Brexit casts its shadow over one of the last marts of the year
There was a festive atmosphere at Raphoe Mart and fatstock cattle sale as hundreds of farmers from all over Donegal and further afield gathered for the finale of the mart's year.
Chocolate 'Roses' sat in bowls in the office and mart staff practised carols for an upcoming carol service during a lull in the day's proceedings.
Inside the mart, hundreds of farmers - some with their families - looked over the impressive selection of animals for sale and on show. Many stood leaning over gates glad to be catching up with old friends.
Mart manager Ann Harkin says there's always a great atmosphere at the December show, but admits Brexit is casting its shadow this year.
He says they have seen a big decline in purchases from buyers in Northern Ireland this year and Ms Harkin puts it down to the uncertainty about the future.
"I don't think there's any business out there that's as much regulated as the marts. We're being dictated to, and Brexit will do that, too. I think the majority of farmers don't want Brexit to happen.
"I think there wasn't enough discussion at the beginning. (British prime minister) Mrs May is doing her best under the circumstances," says Harkin.
Some 190 animals were at the mart, and the mart was open from 7.30am and would stay open until the last animal left the yard late that night.
Ms Harkin says the mart brings in necessary cash for farmers. "They are expected to produce top-quality stock. Bord Bia and supermarkets want that but farmers can't do that with nothing. What they make today - that's their income. It's not a weekly wage they're getting.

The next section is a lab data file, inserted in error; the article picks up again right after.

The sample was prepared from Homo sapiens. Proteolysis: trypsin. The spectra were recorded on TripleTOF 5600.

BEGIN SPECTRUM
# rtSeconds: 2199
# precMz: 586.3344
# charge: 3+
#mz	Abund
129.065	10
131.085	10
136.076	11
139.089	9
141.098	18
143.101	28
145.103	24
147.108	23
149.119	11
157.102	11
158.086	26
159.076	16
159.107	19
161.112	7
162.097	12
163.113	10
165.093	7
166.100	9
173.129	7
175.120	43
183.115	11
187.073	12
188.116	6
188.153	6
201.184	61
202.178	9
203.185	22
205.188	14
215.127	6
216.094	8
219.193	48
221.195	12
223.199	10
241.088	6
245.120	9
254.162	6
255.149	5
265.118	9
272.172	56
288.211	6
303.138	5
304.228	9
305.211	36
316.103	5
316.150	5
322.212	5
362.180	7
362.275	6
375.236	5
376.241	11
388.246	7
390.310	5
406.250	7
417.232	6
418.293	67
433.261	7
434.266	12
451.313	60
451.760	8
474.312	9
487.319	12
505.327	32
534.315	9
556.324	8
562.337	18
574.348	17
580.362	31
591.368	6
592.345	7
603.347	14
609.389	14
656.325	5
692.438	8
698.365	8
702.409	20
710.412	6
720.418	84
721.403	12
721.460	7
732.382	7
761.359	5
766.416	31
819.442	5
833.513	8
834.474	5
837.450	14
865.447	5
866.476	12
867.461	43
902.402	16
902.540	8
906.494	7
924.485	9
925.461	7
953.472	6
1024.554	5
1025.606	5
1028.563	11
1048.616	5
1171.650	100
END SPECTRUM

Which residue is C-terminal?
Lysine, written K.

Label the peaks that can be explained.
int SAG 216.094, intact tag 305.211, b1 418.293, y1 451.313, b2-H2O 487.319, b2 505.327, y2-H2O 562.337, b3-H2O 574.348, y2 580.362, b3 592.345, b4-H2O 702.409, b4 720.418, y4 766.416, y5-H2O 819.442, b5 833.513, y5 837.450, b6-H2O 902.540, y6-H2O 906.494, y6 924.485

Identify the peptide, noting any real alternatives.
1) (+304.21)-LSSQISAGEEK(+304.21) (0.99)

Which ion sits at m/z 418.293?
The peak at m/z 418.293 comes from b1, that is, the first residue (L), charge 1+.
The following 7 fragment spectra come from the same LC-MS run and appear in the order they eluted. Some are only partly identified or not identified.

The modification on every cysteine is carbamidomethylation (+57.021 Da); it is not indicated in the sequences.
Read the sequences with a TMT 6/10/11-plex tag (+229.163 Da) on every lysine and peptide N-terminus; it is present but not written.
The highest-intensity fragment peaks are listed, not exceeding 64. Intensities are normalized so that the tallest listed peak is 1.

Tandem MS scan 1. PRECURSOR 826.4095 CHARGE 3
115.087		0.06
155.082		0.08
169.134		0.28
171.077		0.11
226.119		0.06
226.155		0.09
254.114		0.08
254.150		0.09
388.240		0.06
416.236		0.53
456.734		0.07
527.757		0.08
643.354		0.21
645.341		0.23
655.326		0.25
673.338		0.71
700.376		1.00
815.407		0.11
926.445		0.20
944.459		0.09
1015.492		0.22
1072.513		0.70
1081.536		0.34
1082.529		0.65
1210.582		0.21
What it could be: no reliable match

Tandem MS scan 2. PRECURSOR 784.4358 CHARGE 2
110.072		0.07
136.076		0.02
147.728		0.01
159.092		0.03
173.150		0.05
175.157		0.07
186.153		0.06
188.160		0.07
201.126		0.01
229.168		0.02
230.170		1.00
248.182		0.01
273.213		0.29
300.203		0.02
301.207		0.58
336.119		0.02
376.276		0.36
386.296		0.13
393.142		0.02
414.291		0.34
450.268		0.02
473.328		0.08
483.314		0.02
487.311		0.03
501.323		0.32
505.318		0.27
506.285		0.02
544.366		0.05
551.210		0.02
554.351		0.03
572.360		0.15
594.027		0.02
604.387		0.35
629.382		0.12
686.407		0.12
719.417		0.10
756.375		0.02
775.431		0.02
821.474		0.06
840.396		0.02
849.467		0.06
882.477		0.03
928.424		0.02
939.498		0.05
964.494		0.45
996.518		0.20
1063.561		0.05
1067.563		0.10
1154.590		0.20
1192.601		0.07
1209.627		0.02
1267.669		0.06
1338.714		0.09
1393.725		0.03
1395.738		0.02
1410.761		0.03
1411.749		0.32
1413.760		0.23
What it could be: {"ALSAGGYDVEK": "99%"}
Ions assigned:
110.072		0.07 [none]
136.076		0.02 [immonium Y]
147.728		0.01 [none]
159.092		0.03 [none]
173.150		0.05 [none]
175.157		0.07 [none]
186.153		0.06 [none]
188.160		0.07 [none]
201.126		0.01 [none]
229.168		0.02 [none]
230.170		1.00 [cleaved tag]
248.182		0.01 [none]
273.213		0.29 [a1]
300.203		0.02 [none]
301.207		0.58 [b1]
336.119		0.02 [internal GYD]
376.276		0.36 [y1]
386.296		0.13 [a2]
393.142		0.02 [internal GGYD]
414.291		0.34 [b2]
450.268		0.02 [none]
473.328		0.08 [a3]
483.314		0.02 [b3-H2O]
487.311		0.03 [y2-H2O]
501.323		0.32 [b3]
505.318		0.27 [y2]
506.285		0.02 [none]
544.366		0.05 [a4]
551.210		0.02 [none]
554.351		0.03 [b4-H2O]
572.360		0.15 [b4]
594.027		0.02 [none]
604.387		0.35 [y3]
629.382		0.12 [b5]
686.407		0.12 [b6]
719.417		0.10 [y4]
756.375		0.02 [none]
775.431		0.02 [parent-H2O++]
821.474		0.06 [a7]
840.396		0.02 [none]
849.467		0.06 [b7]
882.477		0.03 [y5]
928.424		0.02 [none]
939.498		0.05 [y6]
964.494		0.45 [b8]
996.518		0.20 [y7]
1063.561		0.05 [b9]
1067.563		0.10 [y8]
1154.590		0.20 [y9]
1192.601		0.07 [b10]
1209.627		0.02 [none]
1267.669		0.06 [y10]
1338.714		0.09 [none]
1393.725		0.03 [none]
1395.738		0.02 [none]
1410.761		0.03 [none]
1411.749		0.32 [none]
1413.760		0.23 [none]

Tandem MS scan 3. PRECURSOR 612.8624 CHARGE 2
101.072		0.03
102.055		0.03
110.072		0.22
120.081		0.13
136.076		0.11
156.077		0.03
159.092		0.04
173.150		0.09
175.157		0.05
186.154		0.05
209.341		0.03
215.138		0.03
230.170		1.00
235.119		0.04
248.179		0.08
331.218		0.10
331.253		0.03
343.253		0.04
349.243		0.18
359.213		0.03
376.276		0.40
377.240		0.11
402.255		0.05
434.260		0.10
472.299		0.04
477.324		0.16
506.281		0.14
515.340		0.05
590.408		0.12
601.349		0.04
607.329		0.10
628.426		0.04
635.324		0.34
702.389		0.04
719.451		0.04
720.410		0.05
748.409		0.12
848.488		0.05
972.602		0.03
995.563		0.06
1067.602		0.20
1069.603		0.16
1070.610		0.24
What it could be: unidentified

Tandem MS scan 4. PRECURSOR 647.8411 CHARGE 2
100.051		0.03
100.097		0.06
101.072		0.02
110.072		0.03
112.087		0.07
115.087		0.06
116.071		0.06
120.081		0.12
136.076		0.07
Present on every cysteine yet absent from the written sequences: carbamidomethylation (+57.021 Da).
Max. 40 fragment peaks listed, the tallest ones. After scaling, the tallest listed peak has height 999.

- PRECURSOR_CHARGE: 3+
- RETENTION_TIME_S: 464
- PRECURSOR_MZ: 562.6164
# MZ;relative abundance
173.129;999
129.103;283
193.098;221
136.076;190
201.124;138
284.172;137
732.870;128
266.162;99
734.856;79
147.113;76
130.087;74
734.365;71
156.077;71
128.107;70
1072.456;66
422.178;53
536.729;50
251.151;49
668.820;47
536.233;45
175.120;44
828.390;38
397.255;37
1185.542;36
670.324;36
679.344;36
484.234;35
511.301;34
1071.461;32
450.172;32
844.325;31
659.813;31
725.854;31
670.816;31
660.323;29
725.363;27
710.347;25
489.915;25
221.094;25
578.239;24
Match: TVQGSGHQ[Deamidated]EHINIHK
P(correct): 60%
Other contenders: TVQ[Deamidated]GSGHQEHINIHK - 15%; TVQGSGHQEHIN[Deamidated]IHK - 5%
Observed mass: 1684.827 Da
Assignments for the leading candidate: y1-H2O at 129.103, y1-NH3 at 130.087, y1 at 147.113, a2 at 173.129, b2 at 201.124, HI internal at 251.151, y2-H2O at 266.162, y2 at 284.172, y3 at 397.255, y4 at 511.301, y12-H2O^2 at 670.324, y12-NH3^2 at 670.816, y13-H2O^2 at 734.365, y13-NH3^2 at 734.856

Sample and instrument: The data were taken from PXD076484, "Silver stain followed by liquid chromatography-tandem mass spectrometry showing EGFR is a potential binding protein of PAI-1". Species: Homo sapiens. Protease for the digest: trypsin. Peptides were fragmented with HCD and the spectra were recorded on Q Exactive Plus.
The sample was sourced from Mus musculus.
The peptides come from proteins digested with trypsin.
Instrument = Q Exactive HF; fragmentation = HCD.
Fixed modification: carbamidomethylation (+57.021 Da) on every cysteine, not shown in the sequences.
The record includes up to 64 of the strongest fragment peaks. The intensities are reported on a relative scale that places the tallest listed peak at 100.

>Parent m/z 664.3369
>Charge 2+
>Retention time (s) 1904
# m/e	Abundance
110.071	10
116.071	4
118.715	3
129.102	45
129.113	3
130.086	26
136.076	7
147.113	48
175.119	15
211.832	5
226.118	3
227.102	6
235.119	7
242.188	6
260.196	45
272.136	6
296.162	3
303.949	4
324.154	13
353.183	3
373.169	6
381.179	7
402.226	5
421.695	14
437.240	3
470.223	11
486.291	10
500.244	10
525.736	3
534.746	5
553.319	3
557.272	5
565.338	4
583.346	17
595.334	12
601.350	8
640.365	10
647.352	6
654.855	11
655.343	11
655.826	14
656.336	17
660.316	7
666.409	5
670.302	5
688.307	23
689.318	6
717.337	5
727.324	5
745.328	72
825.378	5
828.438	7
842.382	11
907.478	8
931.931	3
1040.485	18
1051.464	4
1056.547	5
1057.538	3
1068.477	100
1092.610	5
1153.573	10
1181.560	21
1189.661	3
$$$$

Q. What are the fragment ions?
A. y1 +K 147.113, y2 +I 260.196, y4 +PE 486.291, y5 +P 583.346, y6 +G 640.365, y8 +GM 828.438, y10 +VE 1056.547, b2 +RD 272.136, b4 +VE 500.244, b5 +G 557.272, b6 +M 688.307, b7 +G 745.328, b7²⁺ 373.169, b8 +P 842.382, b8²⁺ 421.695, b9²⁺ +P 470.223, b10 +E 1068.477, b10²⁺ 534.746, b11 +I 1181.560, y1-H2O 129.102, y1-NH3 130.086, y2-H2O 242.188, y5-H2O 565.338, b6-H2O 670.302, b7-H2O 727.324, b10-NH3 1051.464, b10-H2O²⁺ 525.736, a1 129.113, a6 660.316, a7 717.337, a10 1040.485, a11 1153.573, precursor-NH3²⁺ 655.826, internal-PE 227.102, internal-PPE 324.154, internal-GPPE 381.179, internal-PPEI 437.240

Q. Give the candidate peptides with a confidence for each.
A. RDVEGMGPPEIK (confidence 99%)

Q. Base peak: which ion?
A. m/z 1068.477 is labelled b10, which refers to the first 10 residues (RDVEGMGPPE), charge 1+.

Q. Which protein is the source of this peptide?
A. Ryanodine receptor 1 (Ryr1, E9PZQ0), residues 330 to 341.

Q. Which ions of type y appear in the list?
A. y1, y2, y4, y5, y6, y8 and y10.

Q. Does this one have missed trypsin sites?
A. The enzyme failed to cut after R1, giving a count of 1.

They have stock to feed and diesel to buy. People talk disgustingly about farmers. They forget the farmer is the backbone of Ireland. Britain is forgetting that, too. They need their farmers," she says.
Samuel Carmichael from Moneymore, Co Derry, who was judging the animals at Friday's show, said he was very impressed by the animals on show in Raphoe. It was his first time there and he explained that what he was looking for was "style, flesh and ability for butchering", what he called "a finished animal".
Joshua Miller from Letterkenny was proud that his animal, a Belgian blue steer called Tyson had won third place in his baby class. Tyson, wearing a yellow rosette, stood quietly while his owner, who pledged to keep him for another year, buffed his hair.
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